Every month, host, Dr Natalie Lancer, Chartered Psychologist and Chair of the Division of Coaching Psychology, brings you a conversation with a panel of selected experts where we talk about specialised coaching topics that will directly impact your work as a coach.

We would love to hear your thoughts on the podcast, so please email us at [email protected]

 

Episodes

Episode 1

What has psychology got to do with coaching?

In this episode Dr Natalie Lancer explores ‘What has Psychology got to do with coaching?’ with Professor Jonathan Passmore, Dr Nancy Doyle and Dr Sandra Diller. We tease out what Psychology can usefully bring to coaching in a field that is unregulated and rapidly evolving, by asking:

  • What training should coaches have in ethical decision making?
  • What is the importance of evidence-based research to coaching practice?
  • How critical is it for coaches to review their own practice?
  • In what ways can coaches share their knowledge to develop training for the coaching community?
  • To what extent can coaches collaborate on research studies?
  • How does applying research feed into coaches’ own professional development?

Hear how you can develop your coaching practice from today’s panel of experts:

  • Dr Nancy Doyle is an Occupational and Coaching Psychologist.  She founded Genius Within, a social enterprise whose services include productivity and career coaching for around 4000 neurodivergent adults, worldwide each year.  

  • Dr Sandra Diller is a certified coach (University of Salzburg, CoBeCe), trainer (LMU Munich), and mentor (LMU Munich, Center of Leadership and People Management). While working as a coach and trainer, she researches on coaching, training, mentoring, and leadership and teaches personnel and leadership development at the University of Salzburg and University of Seeburg.

  • Professor Jonathan Passmore is Senior Vice-President of CoachHub and is a Professor at Henley Business School. He is a Chartered Psychologist and an accredited coach with the ICF and EMCC, as well as holding qualifications in team coach and coach supervision.

  • Dr Natalie Lancer is a Chartered Psychologist, coach and supervisor. She is the Deputy Chair and Secretary of the British Psychological Society’s Division of Coaching Psychology and an accredited member of the Association for Coaching. She is the host of this podcast series and invites you to email any comments to [email protected].org.uk

Episode 2

Does coaching work?

In this episode Dr Natalie Lancer explores ‘Does coaching work?’ with Dr Gil Bozer, Dr Rebecca Jones and Dr Yi-Ling Lai.

We find out what Coaching Psychology research studies have revealed to us about the effectiveness of coaching in today’s society and ask whether coaching can really make a difference by exploring:

  • What are the potential benefits of coaching?
  • What do we mean by contracting and why is it important?
  • How can the Return On Investment of coaching be measured?
  • How is coaching perceived differently by organisations and individuals?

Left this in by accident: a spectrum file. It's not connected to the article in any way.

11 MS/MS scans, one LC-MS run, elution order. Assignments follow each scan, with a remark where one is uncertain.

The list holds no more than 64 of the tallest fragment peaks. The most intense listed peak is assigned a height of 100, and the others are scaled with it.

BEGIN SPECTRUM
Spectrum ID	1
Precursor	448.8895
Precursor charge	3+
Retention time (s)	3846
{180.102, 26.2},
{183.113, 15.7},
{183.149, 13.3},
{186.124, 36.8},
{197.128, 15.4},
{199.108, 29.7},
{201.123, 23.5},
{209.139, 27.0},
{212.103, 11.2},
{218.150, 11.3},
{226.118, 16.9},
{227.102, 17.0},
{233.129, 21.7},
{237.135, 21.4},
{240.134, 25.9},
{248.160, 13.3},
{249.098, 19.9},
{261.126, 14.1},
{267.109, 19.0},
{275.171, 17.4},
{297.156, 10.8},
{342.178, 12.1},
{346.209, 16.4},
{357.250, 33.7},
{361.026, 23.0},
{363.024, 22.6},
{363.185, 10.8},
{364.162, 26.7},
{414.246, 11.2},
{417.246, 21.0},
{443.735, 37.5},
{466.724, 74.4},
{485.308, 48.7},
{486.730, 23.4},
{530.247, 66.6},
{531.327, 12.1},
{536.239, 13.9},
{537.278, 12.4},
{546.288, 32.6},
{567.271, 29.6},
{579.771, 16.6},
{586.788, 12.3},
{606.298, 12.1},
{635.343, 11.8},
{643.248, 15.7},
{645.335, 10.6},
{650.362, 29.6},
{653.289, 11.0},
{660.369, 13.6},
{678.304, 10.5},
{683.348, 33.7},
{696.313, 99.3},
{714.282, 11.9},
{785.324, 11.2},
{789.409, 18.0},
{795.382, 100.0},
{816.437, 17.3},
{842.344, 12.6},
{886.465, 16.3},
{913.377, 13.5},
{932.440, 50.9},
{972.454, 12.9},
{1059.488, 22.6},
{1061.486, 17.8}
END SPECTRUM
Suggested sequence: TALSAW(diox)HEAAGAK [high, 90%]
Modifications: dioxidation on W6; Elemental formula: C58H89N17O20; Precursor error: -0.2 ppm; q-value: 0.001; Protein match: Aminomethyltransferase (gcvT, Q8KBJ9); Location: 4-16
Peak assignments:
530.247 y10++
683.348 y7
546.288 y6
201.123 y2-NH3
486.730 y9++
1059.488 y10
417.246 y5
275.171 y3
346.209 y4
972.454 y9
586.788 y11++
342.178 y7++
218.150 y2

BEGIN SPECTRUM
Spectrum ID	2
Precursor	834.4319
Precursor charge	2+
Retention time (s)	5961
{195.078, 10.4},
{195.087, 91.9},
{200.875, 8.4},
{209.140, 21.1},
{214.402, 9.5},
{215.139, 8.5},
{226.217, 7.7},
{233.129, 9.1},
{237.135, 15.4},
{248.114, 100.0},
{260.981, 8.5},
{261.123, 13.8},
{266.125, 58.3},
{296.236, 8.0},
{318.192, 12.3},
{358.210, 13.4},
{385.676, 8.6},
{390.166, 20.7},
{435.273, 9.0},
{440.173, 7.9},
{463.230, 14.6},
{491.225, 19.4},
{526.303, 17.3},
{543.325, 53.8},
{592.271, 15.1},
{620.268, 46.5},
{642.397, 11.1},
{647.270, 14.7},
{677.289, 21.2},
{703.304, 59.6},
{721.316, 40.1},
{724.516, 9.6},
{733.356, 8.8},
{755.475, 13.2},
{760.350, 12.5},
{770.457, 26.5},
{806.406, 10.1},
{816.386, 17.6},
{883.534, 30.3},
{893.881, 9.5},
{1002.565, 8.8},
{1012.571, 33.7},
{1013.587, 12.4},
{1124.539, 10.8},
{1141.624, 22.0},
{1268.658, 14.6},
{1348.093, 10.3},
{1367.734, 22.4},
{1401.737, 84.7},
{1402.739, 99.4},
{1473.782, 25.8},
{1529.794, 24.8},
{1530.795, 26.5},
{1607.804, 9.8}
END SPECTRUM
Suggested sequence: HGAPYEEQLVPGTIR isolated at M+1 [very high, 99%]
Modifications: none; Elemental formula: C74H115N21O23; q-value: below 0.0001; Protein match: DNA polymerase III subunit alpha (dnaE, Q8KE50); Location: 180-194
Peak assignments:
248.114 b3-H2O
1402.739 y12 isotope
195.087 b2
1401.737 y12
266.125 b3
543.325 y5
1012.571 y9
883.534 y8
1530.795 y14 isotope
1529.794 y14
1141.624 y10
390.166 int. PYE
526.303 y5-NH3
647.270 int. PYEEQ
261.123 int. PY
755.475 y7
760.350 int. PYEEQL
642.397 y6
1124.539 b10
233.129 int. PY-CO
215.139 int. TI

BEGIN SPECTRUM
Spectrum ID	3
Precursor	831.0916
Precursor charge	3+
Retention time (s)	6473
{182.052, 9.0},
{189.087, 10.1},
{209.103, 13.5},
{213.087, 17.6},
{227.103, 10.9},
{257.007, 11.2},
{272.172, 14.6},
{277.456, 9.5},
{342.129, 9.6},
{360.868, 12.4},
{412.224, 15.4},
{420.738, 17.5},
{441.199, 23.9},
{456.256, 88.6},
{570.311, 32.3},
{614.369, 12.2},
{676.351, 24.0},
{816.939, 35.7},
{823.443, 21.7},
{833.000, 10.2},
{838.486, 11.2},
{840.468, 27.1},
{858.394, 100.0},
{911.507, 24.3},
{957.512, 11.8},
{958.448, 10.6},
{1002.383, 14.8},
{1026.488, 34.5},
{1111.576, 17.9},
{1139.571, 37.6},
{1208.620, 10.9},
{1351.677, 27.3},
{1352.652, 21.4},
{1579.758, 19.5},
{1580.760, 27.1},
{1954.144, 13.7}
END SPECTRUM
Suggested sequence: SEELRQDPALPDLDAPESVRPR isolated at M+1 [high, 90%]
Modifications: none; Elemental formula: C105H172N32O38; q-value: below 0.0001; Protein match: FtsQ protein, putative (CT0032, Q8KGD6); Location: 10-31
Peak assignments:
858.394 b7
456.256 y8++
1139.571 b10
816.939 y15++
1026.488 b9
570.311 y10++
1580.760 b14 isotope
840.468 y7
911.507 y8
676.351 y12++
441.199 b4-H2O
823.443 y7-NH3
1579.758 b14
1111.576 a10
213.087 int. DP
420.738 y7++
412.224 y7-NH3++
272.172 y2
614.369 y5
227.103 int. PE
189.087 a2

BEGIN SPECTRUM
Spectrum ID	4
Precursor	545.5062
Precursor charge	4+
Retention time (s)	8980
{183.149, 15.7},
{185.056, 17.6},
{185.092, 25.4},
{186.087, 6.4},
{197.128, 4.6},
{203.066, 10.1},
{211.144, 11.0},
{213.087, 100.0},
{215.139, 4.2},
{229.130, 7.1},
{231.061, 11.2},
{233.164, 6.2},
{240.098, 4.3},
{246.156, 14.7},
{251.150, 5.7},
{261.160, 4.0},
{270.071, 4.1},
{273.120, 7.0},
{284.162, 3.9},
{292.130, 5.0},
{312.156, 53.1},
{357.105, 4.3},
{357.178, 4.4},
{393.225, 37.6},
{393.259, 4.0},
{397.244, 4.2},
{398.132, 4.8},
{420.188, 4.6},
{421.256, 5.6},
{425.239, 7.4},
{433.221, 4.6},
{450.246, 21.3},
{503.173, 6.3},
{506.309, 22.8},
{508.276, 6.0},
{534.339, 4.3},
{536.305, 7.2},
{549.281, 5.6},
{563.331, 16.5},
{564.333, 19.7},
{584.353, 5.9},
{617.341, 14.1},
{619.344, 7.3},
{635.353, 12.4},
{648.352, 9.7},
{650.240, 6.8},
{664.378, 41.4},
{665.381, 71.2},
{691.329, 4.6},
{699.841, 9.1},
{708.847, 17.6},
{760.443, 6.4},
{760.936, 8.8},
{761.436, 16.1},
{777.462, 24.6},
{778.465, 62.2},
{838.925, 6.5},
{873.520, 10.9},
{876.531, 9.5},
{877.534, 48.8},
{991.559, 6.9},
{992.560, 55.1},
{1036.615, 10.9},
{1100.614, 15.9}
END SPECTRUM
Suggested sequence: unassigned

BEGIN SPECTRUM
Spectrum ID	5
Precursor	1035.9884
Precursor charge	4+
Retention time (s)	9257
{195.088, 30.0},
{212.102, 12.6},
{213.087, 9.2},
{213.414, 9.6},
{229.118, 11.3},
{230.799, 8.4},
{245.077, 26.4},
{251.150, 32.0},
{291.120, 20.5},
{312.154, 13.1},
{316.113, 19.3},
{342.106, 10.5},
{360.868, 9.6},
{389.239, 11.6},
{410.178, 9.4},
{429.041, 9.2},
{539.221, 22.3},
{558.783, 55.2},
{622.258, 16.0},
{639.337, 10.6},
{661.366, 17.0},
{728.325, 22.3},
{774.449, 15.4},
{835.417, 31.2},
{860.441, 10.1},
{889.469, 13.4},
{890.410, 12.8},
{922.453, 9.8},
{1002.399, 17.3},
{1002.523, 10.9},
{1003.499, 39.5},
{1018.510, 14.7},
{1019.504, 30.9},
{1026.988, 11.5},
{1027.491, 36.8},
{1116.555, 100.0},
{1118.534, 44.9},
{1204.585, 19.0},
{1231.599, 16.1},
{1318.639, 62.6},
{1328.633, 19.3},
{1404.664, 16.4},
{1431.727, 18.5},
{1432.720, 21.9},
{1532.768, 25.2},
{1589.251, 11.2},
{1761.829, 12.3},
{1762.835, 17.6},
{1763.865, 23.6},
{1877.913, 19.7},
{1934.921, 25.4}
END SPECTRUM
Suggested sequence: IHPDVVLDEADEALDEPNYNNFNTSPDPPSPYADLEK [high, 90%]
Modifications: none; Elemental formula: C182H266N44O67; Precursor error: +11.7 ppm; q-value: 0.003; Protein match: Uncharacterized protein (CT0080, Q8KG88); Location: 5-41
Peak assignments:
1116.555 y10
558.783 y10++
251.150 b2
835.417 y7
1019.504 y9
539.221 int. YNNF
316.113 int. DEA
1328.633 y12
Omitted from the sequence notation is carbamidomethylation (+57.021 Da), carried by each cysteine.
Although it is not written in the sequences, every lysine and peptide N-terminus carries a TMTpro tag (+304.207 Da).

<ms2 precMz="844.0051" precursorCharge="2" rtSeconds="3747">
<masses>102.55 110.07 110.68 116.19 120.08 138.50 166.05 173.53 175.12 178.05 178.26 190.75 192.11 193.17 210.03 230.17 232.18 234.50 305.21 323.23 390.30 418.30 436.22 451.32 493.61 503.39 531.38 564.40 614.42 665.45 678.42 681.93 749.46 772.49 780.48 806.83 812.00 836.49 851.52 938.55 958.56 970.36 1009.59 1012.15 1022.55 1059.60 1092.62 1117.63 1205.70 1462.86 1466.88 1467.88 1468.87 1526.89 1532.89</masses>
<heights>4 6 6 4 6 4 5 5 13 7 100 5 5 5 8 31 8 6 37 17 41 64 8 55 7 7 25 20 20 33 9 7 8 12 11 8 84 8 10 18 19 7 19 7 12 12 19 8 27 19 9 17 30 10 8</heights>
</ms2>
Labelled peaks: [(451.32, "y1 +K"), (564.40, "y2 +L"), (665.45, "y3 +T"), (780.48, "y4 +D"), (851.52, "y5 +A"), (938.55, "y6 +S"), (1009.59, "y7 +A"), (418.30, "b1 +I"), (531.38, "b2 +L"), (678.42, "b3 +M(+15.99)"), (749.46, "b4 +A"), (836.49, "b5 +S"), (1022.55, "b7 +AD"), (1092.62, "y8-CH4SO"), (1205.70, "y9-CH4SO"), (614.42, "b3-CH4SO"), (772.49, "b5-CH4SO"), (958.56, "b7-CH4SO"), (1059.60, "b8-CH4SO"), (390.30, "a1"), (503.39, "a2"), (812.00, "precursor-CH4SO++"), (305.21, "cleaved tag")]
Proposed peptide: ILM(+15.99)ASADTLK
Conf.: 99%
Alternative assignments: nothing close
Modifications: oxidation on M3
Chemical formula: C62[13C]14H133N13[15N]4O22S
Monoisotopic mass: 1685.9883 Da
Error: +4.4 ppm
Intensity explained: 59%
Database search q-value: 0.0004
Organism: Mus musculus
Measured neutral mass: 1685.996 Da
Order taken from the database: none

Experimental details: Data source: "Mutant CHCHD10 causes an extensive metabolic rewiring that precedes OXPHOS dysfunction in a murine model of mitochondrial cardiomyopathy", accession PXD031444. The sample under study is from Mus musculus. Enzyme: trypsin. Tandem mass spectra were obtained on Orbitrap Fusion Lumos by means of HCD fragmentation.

• Which coaching approaches, such as Cognitive Behavioural Coaching, Solution Focused Coaching or the GROW model, are most effective?
  • Which is better for the client: virtual or in-person coaching?
  • How can coaching help with working from home?

Hear from today’s panel of experts on how you can capitalise on Coaching Psychology research studies to evolve your coaching practice:

  • Dr Gil Bozer is a workplace coaching researcher, senior lecturer, author, and consultant. Gil is on the faculty at Sapir Academic College in Israel, where he teaches executive coaching, management, and leadership for graduate and undergraduate students. Gil’s areas of expertise include workplace coaching, talent development, and executive succession.

  • Dr Yi-Ling Lai is a Lecturer in the Department of Organisational Psychology at Birkbeck College, University of London. Prior to joining Birkbeck, she had many years’ experience as an academic and consultant. She is the Editor of BPS International Coaching Psychology Review (ICPR).

  • Dr Rebecca J Jones is an Associate Professor in Coaching at Henley Business School. She is the Programme Director for Henley’s MSc in Coaching for Behavioural Change and a Chartered Psychologist. Her research interests lie in examining the factors that influence coaching effectiveness.

  • Dr Natalie Lancer is a Chartered Psychologist, coach and supervisor. She is the Deputy Chair and Secretary of the British Psychological Society’s Division of Coaching Psychology and an accredited member of the Association for Coaching. She is the host of this podcast series and invites you to email any comments to [email protected]

Episode 3

What should I look for in a coach?

In this episode Dr Natalie Lancer explores ‘What should I look for in a coach?’ with Dr David Tee, Tia Moin and Hilary Gee.

We discuss the ins and out of finding the right coach for you by considering:

  • What to look for when seeking a credible and professional coach
  • To what extent your coach will hold you accountable
  • How much you want a coach to stretch you
  • The difference between a mentor and a coach
  • Questions to ask in a chemistry session
  • Finding the right fit between a coach and coachee
  • What are the red flags to look for when engaging with a coach
  • Different ways of measuring coaching success
  • What to expect at the ending of the coaching contract

Learn how you can a set up your coaching sessions for maximum success from our panel of experts, from a range of backgrounds:

  • Dr David Tee is a Senior Lecturer in Positive and Coaching Psychology at the University of East London, and a Visiting Fellow at the University of South Wales. He has coached, trained and supervised coaches, undertaken research, chaired conferences and consulted on all things coaching.

  • Tia Moin is a Psychologist with over 20 years of international consulting experience, developing leaders and professionals, and is currently working towards a PhD at the University of Reading. She is a Committee Member of the Division of Coaching Psychology of the British Psychological Society.